Most women start by applying leave-in, serum, moisturizer to the scalp and then distributing the product with a wide tooth comb or denman brush. However, using this method, most of the product gets concentrated at the scalp and absorbed as it moves down the hair shaft. So, the ends tend to get neglected in the process!

Instead, start by applying a small amount of product to help detangle the hair and then apply a more generous amount of product to the ends. Detangling the hair will help ensure that all the ends will get treated.

5. Cold Water Rinse to Seal Ends

For shiny hair and healthy ends, always conclude your wash cycle with a cold water rinse. It will help close and seal the cuticle, which is extremely important for the ends.

After rinsing our your conditioner, turn the water to lukewarm or cold. Rinse the ends thoroughly for 2-3 minutes and then proceed to rinse the rest of the hair. If you can”t stand the cold water, hop out of the shower and rinse your hair in the sink so you don”t freeze!

Do you have any tips for fuller, thicker ends? Leave them in the comments below!

Stretching Relaxers to Transitioning – How to Make the Leap!!

Transition Hair PicsIf you are already in the habit of stretching your relaxers, transitioning may seem like it will be a breeze!

But once your newgrowth hits the 3 month mark, there are few things to keep in mind. With “Stretching”, the goal is to preserve the relaxed hair, not the newgrowth. The newgrowth will eventually be relaxed so the goal is to simply to keep the relaxed hair healthy and breakage free.

With “Transitioning”, the goal is to preserve the newgrowth, not the relaxed hair. The relaxed hair will be trimmed away. Most people have stressful transitions because they focus on the preserving the relaxed hair while constantly straightening their newgrowth in order to maintain their typical hairstyle. To have a successful transition, you have to shift your mindset towards a new objective.

Although I am now back to relaxing, I went through the process of transitioning and did NOT preserve the newgrowth. The end result was that I had heat damage that made my newgrowth look relaxed!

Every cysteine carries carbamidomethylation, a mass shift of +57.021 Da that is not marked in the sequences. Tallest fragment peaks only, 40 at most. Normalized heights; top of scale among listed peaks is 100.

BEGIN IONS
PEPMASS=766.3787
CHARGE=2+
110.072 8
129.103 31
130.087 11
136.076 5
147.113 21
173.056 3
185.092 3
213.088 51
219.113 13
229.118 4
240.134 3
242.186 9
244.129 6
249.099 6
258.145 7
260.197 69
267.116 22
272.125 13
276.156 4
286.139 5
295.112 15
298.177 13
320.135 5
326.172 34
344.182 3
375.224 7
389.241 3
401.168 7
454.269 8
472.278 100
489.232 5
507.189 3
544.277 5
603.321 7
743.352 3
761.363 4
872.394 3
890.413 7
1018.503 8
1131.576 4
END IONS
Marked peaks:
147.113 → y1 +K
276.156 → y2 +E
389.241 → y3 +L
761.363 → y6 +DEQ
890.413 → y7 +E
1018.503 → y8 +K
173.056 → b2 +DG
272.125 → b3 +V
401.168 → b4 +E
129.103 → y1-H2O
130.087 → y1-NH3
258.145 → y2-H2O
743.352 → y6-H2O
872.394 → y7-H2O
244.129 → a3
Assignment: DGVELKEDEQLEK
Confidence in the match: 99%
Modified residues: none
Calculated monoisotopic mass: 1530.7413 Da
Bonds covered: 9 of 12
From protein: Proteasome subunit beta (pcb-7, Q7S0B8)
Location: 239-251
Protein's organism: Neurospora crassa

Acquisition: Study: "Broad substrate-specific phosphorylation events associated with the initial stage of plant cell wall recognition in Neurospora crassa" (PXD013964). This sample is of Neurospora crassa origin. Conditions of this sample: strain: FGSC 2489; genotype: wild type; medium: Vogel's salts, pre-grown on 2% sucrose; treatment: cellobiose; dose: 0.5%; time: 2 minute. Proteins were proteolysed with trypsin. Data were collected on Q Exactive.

As a result, I wrote this article to help current transitioners avoid the same mistakes :)

1. Trim Regularly

With stretching, the goal is to stretch your trims so that you can retain more length. With transitioning, the goal is to trim more regularly so that there is less stress on the demarcation line. Many women want to avoid trimming to keep their hair long but doing so will only make your hair looks like its thinning. Regular trimming will keep the hair looking full and healthy during your transition.

2. Start Incorporating Natural Products

As you move from stretching to transitioning, consider incorporating more natural hair products into your regimen. These products will keep more natural oils in the hair, which is critical as you transition.

3. Develop a Timeline and a Plan of Action

The best way to have a healthy and stress-free transition is to develop a Transitioning Plan of Action.

A Transitioning Plan of Action is an outline of what styling techniques you will use during your transition. Start by identifying a set period of time (I recommend 3 month intervals) and listing the techniques you will use during that time.

A few tips:

  • Straightening techniques (blow outs, roller sets, wet wraps) are best for early on in the transition.
  • After 4-6 months, opt for styles that minimize stress on the hair like braid outs, twist outs and air drying.
  • Avoid using too much heat on the new growth as it can lead to permanent straightening.
  • Avoid tieing down or slick hair back regularly as this can lead to thinning edges.